If the very idea of hacking your phone makes you nervous, there's a safety net -- sort of. When you decide to jailbreak your phone, you do it with the understanding that you could damage it. Phones can be restored to their out-of-the-box state by reinstalling original firmware through iTunes, but only sometimes. Worst-case-scenario and your phone becomes an expensive brick, commonly referred to as an iBrick.
Be forewarned: Jailbreaking is not sanctioned by Apple (that's why it's called jailbreaking). The practice voids the warranty and any new firmware upgrades Apple releases erase any previous jailbreaking efforts (it overwrites them).
Security concerns arise as well. When you buy apps through Apple's App Store, Apple has vetted them. When you download and install unsanctioned third-party apps, you can't be sure what you're getting -- the hottest new way to upload a video to YouTube or a malicious piece of software? You won't know until you install it.
Additionally, according to comments Apple filed with the U.S. Copyright Office in early 2009 as part of the 2009 Digital Millennium Copyright Act (DMCA) triennial rulemaking, jailbreaking an iPhone constitutes a DMCA violation and copyright infringement.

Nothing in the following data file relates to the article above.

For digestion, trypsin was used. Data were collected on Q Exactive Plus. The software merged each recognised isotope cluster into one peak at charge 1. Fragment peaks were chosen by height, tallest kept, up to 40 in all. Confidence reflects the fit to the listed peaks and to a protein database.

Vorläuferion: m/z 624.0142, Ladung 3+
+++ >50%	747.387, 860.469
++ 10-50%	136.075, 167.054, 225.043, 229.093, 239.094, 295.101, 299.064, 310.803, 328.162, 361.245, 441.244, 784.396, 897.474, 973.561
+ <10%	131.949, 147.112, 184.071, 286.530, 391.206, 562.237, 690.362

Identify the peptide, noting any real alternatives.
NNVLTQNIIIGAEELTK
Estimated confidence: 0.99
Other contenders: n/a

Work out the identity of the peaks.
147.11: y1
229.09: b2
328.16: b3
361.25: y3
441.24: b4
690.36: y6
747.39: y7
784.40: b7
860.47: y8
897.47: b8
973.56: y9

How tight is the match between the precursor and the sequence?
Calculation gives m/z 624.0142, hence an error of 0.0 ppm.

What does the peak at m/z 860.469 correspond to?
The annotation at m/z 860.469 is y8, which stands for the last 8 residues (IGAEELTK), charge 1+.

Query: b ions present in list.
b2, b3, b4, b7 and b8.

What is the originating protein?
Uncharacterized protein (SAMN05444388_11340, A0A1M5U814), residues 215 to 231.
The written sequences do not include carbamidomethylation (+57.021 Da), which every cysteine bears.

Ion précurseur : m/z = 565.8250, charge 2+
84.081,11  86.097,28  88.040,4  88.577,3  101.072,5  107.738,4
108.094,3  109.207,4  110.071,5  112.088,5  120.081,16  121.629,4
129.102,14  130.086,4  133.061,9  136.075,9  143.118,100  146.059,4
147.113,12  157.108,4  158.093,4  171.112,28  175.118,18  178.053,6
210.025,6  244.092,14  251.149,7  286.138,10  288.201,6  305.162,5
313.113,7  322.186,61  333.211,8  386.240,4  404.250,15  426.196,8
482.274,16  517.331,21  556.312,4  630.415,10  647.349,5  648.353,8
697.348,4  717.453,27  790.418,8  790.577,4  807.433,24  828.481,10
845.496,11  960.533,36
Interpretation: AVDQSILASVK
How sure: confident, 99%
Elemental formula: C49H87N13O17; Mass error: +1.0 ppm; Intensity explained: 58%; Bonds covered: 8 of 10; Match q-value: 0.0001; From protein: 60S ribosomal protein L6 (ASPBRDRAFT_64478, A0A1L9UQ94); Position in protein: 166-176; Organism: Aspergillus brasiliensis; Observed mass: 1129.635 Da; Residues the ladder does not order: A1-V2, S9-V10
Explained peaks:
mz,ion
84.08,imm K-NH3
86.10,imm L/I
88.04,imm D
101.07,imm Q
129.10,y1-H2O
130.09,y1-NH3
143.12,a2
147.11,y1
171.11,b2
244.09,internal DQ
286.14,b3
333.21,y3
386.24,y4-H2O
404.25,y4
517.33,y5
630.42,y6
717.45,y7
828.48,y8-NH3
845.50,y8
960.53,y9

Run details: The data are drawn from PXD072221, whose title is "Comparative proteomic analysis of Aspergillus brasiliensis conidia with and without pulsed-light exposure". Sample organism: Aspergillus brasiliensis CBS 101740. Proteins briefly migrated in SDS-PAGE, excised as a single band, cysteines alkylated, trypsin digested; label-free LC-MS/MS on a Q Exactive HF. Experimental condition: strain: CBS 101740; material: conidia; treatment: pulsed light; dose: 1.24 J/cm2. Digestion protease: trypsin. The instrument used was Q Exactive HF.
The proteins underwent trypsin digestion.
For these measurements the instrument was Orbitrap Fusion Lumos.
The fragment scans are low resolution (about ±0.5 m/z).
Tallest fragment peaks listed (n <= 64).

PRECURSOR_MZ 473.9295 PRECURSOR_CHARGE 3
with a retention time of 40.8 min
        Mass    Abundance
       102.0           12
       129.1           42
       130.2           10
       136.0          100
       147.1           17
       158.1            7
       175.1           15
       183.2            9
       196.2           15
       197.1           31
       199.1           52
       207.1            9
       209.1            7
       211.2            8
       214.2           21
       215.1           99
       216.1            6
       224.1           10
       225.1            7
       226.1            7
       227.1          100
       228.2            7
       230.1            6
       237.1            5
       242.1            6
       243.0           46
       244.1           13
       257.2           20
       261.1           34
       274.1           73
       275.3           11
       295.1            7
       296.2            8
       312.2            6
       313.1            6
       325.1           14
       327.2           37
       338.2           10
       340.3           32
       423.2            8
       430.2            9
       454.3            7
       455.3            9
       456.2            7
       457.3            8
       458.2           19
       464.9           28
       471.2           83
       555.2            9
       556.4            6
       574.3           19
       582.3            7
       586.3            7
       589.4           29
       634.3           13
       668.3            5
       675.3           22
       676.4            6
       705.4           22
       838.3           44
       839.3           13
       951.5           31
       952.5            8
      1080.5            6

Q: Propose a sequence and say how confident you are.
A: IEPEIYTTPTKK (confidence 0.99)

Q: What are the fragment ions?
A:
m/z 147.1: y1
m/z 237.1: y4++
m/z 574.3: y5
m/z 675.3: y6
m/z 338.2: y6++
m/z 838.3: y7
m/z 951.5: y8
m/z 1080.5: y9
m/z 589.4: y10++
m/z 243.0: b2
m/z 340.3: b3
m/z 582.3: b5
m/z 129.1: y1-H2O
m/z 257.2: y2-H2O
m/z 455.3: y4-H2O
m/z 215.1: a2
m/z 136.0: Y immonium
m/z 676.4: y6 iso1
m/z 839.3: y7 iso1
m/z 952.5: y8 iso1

DMCA allows the company to block anything from working on devices they produce without having first approved it. If you download unapproved third-party apps, you're in violation because your phone is no longer under Apple's security controls. And copyright infringement comes into play here because in order to jailbreak an iPhone, someone must first write code that is a tweak of the existing Apple code -- but is reverse engineering fair use or copyright infringement? That's something for the courts to decide.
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